The going concern principle assumes that a business will function and exist indefinitely. This assumption allows a business to defer recognizing expenses for a later accounting period. It also gives stockholders and investors assurance in the organization’s longevity.
Most small businesses report revenue when they receive cash and expenses when they spend it. For tax purposes, they use this cash basis. However, there are certain businesses that must report all their financial information on an accrual basis. This is primarily due to the matching principle.
Under the matching principle, a business must use the same accounting period for sales and expenses that they do to produce those sales. Wages, sale commissions, etc. are examples of these expenses. Small businesses that use a cash basis for their tax return will still typically have their accountant prepare financial reports on an accrual basis.
Revenue recognition principle
Just like the matching principle, the revenue recognition principle is an accrual basis accounting principle. Under this principle, businesses report revenue when they earn it. This is without regard for when the customer pays for the product or receives the service. For example, if a customer buys a product from you, you would record the revenue, even if the payment has not yet been collected.
The materiality principle allows accountants to use their best judgment when recording a transaction or to address an error. It is common to see this principle in action when an accountant is completing a tax return or reconciling the books. If there is a discrepancy that changes the account by a relatively small amount, your CPA may deem it immaterial.
The conservation principle is the second GAAP principle that allows accountants to use their best judgment in a situation. This principle guides the accountant to choose the option that yields the most conservative results for the business when there’s more than one way to record a transaction.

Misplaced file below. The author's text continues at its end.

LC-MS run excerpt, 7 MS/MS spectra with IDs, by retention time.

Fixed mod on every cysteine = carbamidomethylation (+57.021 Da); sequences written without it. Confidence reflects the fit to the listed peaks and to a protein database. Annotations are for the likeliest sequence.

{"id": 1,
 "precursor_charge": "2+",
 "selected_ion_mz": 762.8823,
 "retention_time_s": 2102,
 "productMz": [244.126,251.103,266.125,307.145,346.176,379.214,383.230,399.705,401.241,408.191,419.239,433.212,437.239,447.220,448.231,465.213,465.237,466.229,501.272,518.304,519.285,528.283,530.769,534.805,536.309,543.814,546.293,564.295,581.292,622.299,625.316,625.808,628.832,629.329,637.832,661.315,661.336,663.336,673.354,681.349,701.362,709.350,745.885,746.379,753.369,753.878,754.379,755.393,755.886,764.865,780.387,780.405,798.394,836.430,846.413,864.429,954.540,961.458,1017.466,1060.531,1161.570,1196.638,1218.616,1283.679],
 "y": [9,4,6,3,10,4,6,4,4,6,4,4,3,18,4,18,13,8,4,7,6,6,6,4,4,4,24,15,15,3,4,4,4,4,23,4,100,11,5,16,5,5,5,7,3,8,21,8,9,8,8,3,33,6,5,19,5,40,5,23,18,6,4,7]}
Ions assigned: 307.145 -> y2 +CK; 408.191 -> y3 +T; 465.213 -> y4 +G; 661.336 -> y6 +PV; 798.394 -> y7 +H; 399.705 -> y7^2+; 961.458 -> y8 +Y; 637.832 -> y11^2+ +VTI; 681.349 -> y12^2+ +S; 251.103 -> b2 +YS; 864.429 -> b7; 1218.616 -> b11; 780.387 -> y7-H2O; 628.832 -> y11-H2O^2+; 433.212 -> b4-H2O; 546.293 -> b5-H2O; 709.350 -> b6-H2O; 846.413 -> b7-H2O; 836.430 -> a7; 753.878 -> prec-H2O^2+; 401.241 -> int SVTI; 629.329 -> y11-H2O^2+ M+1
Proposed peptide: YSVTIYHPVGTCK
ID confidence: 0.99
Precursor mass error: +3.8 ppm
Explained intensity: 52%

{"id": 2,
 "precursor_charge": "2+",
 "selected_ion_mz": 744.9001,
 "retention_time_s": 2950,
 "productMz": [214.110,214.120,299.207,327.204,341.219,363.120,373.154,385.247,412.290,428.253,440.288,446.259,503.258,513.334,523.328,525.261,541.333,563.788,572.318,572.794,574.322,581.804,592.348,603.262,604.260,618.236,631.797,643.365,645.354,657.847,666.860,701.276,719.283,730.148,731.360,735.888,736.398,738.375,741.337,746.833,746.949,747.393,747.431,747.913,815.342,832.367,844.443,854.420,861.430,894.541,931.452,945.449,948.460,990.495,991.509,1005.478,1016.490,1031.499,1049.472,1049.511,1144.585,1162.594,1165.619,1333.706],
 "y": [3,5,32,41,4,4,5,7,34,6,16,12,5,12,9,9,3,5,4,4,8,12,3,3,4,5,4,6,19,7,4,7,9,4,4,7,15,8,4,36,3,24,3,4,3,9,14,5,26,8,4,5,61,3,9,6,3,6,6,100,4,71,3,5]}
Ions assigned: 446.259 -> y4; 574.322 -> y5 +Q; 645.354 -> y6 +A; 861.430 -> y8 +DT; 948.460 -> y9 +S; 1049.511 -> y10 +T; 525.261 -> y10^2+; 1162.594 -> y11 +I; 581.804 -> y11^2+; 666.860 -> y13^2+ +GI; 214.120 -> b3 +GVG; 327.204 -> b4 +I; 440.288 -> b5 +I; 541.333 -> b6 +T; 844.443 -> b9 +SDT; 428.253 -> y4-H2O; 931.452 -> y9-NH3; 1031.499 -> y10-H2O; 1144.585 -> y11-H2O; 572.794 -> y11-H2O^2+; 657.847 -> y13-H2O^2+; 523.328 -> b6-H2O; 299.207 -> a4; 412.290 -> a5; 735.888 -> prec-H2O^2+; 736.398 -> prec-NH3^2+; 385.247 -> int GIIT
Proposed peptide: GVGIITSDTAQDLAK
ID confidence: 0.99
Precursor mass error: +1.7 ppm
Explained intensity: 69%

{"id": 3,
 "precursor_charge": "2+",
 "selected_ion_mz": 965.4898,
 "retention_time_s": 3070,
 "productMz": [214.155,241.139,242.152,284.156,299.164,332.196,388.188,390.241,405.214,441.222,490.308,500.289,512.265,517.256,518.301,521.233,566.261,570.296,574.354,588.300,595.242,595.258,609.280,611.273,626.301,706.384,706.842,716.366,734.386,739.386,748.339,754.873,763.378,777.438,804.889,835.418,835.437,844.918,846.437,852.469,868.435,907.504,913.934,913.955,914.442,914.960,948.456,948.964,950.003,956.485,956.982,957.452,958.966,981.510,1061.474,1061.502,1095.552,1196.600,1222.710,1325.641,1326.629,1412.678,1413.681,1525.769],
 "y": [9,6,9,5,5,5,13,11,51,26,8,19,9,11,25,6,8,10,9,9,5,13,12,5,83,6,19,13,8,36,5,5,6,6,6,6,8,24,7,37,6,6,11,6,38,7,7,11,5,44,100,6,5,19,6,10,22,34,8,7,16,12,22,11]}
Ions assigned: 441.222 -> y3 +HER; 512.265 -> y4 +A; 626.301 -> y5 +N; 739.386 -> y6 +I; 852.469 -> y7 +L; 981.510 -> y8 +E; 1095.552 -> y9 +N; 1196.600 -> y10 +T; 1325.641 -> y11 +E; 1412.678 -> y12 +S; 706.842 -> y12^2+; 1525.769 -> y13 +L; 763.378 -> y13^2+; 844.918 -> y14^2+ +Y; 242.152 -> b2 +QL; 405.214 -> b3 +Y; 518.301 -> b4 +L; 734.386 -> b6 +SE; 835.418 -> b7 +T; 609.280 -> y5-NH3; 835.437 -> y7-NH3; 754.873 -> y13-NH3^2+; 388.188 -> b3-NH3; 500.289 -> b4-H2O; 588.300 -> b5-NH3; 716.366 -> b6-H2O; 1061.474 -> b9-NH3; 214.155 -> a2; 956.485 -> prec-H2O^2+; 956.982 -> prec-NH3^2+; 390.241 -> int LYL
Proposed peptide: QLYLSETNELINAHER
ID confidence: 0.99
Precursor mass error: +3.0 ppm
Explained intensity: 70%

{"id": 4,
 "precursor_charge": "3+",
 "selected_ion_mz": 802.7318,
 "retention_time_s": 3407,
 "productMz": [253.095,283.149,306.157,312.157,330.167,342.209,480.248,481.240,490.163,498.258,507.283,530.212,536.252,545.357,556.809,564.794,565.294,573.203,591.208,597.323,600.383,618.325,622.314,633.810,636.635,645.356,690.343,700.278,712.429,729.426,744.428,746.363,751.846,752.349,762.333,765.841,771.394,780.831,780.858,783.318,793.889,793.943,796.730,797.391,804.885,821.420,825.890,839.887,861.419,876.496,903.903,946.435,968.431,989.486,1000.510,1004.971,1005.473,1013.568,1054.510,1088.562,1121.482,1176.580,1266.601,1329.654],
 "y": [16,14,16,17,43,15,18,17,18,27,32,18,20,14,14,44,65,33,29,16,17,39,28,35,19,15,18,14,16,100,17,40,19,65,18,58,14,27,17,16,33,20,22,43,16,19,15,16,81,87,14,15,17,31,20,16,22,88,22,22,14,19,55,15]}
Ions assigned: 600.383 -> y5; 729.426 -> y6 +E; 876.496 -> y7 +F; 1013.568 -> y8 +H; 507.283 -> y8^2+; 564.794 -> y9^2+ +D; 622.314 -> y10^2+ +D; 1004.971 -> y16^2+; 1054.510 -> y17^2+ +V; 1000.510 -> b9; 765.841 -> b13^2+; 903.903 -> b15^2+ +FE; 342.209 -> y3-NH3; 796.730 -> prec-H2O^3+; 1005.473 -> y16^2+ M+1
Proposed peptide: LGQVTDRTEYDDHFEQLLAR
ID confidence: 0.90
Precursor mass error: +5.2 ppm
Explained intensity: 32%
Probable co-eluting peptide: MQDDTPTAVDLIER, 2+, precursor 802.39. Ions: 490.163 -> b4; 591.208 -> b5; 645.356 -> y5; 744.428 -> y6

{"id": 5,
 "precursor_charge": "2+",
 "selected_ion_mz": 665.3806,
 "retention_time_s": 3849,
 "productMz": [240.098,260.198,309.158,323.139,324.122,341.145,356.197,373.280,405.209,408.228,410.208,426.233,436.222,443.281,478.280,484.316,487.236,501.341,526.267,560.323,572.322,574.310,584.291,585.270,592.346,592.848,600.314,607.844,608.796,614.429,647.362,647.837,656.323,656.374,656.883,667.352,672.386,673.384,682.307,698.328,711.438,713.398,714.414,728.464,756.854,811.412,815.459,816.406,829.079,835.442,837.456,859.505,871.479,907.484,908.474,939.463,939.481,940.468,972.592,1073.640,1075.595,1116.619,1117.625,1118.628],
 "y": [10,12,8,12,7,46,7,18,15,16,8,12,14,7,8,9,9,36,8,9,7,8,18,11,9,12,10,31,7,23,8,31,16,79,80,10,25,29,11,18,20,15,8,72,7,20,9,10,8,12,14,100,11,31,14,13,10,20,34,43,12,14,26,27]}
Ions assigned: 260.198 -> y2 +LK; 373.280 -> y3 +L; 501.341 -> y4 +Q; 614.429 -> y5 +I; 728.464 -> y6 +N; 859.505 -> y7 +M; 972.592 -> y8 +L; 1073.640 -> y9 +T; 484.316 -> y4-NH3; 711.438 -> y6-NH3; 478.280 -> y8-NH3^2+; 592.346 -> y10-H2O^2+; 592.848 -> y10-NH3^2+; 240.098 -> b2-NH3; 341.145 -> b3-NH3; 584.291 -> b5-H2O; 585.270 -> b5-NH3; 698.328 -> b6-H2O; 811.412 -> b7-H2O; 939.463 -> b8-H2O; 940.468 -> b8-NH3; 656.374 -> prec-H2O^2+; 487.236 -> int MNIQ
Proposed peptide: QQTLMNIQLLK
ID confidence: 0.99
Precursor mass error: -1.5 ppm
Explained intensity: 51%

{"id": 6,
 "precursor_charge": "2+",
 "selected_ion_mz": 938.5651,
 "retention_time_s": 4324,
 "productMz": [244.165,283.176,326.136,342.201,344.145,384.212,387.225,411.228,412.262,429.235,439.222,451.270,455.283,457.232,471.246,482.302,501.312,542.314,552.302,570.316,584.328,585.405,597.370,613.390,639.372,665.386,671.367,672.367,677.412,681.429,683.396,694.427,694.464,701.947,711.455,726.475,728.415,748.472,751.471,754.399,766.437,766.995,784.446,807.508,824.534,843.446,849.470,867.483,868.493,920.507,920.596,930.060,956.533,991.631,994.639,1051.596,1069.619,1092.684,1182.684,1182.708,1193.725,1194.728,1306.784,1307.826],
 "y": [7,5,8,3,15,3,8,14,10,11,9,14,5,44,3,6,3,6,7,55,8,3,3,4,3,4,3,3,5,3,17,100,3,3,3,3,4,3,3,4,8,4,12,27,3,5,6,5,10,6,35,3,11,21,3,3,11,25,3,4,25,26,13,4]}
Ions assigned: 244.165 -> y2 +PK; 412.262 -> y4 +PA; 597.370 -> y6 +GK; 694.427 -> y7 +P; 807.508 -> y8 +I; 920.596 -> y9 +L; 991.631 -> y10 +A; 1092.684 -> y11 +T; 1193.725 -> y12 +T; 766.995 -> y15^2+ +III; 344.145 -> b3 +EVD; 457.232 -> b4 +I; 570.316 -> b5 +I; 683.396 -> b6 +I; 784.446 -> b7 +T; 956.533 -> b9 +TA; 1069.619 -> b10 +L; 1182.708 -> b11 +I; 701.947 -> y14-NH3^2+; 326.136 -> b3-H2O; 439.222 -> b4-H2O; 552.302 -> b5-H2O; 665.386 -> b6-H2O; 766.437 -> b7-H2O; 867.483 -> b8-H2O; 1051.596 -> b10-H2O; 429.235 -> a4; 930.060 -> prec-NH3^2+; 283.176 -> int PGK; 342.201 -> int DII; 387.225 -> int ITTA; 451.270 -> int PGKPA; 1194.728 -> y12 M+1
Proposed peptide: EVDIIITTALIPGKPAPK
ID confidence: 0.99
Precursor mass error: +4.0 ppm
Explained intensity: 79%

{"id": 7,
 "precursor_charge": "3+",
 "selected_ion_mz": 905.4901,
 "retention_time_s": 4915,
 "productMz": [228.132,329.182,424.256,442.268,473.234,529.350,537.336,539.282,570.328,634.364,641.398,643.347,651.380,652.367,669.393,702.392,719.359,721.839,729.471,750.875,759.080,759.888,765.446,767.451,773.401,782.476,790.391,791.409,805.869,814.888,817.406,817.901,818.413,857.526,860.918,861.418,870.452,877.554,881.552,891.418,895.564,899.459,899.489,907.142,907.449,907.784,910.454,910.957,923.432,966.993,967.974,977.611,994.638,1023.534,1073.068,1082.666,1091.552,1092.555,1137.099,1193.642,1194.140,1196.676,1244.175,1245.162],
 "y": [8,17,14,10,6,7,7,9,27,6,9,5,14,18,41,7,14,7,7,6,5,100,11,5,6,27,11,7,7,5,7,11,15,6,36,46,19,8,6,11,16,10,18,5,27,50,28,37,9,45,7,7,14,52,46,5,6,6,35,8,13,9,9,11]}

How IFRS differs from GAAP
The International Financial Reporting Standards or IFRS has its own set of accounting principles. The main difference between these two systems is the IFRS is principles-based, while the GAAP is rules-based. IFRS guidelines overall have fewer overall details. That leaves more room for interpretation with IRFS-based accounting.
One specific notable difference between these two systems is how they treat inventory. GAAP rules allow for last-in, first-out (LIFO) inventory accounting methods, while IFRS bans its use. Both systems allow the first-in, first-out method (FIFO) and weighted average-cost method. Inventory reversals aren’t allowed in the GAAP system, while IFRS allows them in some situations.
GAAP can be confusing, but don’t worry we’re here to help. We’ve gone over each of the principles in detail so you’ll have a better understanding of how they work. Now it’s time for your business operations to reach their highest potential and stay compliant with accounting practices by running on generally accepted accounting principles. If you still feel you need a more general overview of business accounting, check out our guide to basic accounting principles for small businesses. Otherwise, good luck on your accounting journey following GAAP.